The myths of arthritis and new ways to combat the disease

September is Arthritis Awareness Month – a perfect opportunity to visit some common myths of arthritis and learn more about the latest advancement in research to eradicate the disease.

Myth #1: People with arthritis should avoid exercising.

Dr. Michael Hunt, assistant professor at the Department of Physical Therapy at UBC and researcher at VCH Research Institute says, “It cannot be farther from the truth, exercise is a valuable tool in the fight against arthritis. In fact, a growing body of research indicates that the benefits of exercise on pain and function are as good as or better than pharmaceuticals, and are not associated with as many risks or side effects.”

Myth #2: Arthritis is purely age related.

This is false. “Arthritis is a complex family of musculoskeletal disorders consisting of more than 100 different diseases or conditions that can affect people of all ages, races and genders,” says Dr. David Wilson, professor at the Department of Orthopaedics at UBC and researcher at VCH Research Institute.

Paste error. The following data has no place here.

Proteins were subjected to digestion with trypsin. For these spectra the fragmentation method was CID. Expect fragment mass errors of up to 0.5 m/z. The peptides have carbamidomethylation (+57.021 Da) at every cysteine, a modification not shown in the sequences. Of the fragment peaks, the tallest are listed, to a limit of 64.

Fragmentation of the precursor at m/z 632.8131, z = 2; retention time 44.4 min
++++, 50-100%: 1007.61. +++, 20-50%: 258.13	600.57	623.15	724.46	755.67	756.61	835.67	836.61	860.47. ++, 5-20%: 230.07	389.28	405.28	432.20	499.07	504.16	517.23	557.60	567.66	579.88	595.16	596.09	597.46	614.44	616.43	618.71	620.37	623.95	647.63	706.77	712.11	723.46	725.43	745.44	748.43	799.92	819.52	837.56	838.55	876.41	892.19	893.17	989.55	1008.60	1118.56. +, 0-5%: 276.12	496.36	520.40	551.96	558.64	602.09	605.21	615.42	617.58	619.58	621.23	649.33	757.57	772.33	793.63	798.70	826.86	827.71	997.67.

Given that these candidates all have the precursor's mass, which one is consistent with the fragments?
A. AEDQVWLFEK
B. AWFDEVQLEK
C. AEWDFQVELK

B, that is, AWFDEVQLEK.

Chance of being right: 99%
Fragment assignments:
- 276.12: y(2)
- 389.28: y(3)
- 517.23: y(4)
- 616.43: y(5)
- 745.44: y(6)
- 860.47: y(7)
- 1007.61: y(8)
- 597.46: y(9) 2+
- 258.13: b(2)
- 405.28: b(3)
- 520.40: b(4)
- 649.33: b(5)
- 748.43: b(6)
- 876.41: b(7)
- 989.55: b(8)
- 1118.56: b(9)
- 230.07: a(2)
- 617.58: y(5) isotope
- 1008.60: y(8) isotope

Both researchers at the Centre for Hip Health and Mobility agree that prevention and early diagnosis are critical to the outcome of the disease. Although surgery and pharmaceuticals remain as common methods of treatment to arthritis, recent research has shifted heavily to prevention. “For example, osteoarthritis which is the most common type of arthritis often develops from a previous joint injury or an undetected joint deformity,” says Dr. Wilson. “Researchers are working toward identifying and treating these specific injuries and diseases so that osteoarthritis doesn't develop, or at least develops later in life.”

Further, Dr. Hunt added that researchers are also looking into applying orthotics and knee braces on patients to reduce pressure on joints, as well as change the way people walk.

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